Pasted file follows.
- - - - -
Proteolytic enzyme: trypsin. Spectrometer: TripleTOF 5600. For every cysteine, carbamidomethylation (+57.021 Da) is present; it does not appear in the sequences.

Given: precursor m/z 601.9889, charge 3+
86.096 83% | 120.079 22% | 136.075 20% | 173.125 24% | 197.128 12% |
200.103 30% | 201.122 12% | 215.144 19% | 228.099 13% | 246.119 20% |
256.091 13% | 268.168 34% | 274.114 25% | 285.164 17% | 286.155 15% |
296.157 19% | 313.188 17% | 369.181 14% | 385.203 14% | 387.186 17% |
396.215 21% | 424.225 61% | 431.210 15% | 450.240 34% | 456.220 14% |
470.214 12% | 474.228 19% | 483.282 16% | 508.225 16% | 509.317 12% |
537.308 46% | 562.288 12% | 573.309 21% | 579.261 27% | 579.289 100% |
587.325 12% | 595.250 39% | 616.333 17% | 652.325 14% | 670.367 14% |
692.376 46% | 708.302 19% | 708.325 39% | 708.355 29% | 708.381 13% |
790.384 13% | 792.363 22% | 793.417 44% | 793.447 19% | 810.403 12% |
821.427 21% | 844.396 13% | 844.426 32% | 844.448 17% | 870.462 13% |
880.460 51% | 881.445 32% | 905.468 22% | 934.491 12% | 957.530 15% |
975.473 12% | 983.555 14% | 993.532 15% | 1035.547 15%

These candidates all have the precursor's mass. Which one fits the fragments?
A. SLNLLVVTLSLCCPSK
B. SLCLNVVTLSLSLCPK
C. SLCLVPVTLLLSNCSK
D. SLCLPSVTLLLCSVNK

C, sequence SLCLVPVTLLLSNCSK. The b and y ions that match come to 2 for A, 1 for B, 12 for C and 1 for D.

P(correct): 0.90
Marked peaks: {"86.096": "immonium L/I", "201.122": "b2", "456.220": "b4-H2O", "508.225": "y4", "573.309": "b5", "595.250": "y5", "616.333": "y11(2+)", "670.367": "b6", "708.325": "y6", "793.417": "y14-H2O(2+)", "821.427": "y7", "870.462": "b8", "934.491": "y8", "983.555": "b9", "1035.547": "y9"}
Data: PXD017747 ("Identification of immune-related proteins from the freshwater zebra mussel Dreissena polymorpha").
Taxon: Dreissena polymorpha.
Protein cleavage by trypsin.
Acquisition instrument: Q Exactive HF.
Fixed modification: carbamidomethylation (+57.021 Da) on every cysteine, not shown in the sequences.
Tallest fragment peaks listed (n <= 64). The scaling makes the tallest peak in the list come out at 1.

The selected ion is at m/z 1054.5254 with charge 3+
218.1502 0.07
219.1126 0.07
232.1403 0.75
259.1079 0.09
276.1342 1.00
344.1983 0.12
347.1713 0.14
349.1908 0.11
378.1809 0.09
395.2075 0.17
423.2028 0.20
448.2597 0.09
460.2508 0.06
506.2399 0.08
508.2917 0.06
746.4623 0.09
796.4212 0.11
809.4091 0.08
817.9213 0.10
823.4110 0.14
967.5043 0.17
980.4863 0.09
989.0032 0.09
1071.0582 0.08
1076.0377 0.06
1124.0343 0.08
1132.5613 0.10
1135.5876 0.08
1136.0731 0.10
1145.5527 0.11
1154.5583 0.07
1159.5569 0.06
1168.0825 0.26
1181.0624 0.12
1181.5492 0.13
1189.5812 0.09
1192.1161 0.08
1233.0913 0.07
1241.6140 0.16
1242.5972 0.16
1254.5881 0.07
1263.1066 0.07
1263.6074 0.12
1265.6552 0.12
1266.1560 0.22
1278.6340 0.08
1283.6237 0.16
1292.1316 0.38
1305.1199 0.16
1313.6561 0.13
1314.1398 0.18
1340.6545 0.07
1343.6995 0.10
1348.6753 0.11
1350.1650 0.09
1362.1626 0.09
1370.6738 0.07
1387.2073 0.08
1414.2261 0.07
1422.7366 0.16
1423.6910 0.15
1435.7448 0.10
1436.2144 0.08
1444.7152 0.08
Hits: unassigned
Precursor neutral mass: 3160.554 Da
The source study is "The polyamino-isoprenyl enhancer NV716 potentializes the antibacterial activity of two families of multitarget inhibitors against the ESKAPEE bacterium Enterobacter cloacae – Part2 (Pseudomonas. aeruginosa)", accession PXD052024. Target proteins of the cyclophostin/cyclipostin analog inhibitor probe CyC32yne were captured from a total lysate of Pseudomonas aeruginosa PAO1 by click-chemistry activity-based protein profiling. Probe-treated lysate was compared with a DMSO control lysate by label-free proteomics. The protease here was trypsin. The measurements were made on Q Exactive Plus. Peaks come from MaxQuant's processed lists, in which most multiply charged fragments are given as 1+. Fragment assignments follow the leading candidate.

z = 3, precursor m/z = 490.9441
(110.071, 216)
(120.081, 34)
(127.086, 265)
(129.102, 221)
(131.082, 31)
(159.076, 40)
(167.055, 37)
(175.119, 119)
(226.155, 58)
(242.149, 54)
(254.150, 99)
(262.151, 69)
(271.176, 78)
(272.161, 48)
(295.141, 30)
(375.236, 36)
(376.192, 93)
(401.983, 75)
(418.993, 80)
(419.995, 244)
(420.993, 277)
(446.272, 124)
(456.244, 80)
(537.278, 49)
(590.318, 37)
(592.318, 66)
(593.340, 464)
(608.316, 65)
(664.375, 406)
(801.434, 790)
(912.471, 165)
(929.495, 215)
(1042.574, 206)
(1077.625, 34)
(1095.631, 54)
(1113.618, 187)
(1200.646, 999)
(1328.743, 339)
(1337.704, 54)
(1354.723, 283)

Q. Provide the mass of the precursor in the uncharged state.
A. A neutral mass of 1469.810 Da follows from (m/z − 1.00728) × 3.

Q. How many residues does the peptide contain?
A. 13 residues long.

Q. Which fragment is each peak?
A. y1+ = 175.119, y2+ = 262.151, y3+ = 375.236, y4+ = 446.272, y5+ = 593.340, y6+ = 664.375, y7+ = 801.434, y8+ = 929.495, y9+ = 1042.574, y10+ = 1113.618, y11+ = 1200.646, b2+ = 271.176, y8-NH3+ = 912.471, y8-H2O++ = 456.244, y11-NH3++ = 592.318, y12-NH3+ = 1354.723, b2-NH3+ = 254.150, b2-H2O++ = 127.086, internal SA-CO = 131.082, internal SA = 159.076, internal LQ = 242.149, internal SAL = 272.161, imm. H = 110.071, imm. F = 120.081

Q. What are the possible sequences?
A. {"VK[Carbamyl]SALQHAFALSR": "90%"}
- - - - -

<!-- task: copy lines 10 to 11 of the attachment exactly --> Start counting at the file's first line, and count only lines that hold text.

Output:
587.325 12% | 595.250 39% | 616.333 17% | 652.325 14% | 670.367 14% |
692.376 46% | 708.302 19% | 708.325 39% | 708.355 29% | 708.381 13% |